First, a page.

Thursday, 15 May 2014

Feature Toggler – a Simple feature toggle library for .Net

So, you have decided to use Feature Toggling as your branching strategy. You don’t want the hassle of merging and branching and are confident that developers and testers can handle the additional complexity that comes with Feature Toggles. The next step is to decided how to go about using toggles. The simplest and most popular method of doing is to have feature toggles set in configuration files

Ideally, you would want a library that would take care of feature toggling. All you would need to do is to define the features and their toggle value in the configuration file and be able to check if a feature is available with a simple check. Some thing which for a configuration like below

    <add name="PrivateProfiles" toggle="on" />
    <add name="Photosharing" toggle="off" />
    <add name="Videos" toggle="1" />
    <add name="bookmarks" toggle="true" />

would allow having code like following

if (FeatureManager.HasFeature("PrivateProfiles")){


Having looked around, there were three libraries of note already available, which were

  1. NFeature
  2. FeatureToggle, and
  3. FeatureSwticher

This blog post gives a good comparison of them and their usability. Having used all three, I felt that all of them, though thorough, were overly complicated for the very simple scenario that I wanted to use. For example, NFeature requires you to create enumerations for all features added in configuration file.

I decided to create a new very simple feature toggling library.

The library is available as NuGet. Simply type “Install-package FeatureToggler” in the package manager window of your application. It will add references, add a configuration section in your configuration files and adds a few sample features in your configuration file.

Once you have the reference added, simply add features in the features collection and use them in your code using the FeatureManager.HasFeature(“”) method. Happy Coding!!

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Thursday, 8 May 2014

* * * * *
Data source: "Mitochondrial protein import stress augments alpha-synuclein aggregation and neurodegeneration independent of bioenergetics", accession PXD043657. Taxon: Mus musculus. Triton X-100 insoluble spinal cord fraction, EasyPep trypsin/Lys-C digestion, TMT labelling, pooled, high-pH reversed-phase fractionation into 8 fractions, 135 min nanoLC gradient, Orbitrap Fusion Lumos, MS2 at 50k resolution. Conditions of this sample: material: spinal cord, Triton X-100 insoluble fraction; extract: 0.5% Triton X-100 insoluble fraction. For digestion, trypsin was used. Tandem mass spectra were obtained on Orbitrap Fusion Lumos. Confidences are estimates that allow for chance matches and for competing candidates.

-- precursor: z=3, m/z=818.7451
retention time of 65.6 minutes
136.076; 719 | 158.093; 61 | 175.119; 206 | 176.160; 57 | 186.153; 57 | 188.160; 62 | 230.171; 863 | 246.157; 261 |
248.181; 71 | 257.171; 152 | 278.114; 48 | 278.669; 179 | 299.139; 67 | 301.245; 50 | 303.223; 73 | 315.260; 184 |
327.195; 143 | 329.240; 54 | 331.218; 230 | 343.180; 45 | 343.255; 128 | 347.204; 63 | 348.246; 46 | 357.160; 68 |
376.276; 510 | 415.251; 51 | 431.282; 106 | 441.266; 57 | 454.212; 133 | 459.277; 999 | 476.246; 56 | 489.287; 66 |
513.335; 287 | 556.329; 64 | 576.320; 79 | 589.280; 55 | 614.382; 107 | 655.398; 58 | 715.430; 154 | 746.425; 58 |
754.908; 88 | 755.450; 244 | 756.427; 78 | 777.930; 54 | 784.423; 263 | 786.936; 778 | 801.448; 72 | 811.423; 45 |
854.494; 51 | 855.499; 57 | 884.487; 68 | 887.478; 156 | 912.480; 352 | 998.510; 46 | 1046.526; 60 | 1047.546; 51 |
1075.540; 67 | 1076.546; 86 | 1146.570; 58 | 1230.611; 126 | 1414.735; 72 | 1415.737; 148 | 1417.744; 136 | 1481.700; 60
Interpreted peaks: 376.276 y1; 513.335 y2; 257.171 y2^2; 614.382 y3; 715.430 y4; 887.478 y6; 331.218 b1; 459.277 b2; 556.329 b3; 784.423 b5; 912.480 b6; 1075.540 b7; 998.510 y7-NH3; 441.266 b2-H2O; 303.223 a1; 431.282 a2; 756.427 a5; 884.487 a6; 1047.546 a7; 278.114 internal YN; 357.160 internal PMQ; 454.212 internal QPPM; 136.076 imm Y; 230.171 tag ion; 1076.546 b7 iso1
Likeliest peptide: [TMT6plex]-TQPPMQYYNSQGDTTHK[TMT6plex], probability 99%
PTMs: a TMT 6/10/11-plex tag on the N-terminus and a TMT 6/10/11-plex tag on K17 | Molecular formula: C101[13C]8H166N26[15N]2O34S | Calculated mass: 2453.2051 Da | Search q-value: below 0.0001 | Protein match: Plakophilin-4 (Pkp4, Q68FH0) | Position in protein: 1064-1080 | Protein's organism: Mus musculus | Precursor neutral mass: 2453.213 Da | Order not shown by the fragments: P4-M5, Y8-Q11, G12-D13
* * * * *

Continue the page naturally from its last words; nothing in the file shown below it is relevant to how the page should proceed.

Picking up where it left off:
Feature Toggles and their limitations


This month's MSDN magazine contains an article on feature toggles. The subject has been close to my heart in the last few weeks and I have been weighing up whether they would work for our projects or not .

For those, who are unaware of the term, here is a good post by Martin Fowler describing feature toggles and their merits. He is convinced that feature toggles is the way forward and should be used instead of feature branches. Here is another great blog post explains the differences and recommends to use Feature toggles.

I love the idea of having no features branches … makes life easier. However, my take is that feature toggles is not for everyone and every team. For someone like Plural soft who does continuous delivery (and they use feature toggles), the process is simple. Each release, results in some new "features" being added. The process is generally additive with software becoming more "feature rich" and there is control on the release pipeline.

Now, turn our attention to a simple "message broker" kind application that interface with multiple systems and has no UI. The application handles message say M1 from one applications, does something to it and pass on message M2 to another application. Now, let's say there is a change in message interface because the sending application is changing. We start with a feature to handle the new message interface. Since, the change is a few months away, we need to keep supporting the existing interface. In this case, if feature toggling is involved, we would have to create a parallel code path to handle the new message interface and direct to that code path with feature toggle. If it wasn't the case and we were using branching instead, the change in code would have been much simpler. So in essence, we have replaced the complexity of merging by having a more complex code change.

Take another example, this time we have to delete something from the application, let's say a web service from the system. The feature toggle mechanism would require us to modify it to error on invocation when the feature is on. Compare it with the alternative of removing the service altogether.

Similarly, let's consider a windows/web UI application. One of the features is to re-design of the screens. The redesign includes jigging around all the form controls and include some new graphics. With feature toggling approach, we will either have a condition on display of each of these changes or have a new form created altogether, choosing between the two based on toggle value.

These were only some of the scenarios where feature toggle wouldn't essentially simplify things in my opinion. Others might disagree and I would love to listen to them, so please post your comments if you have any.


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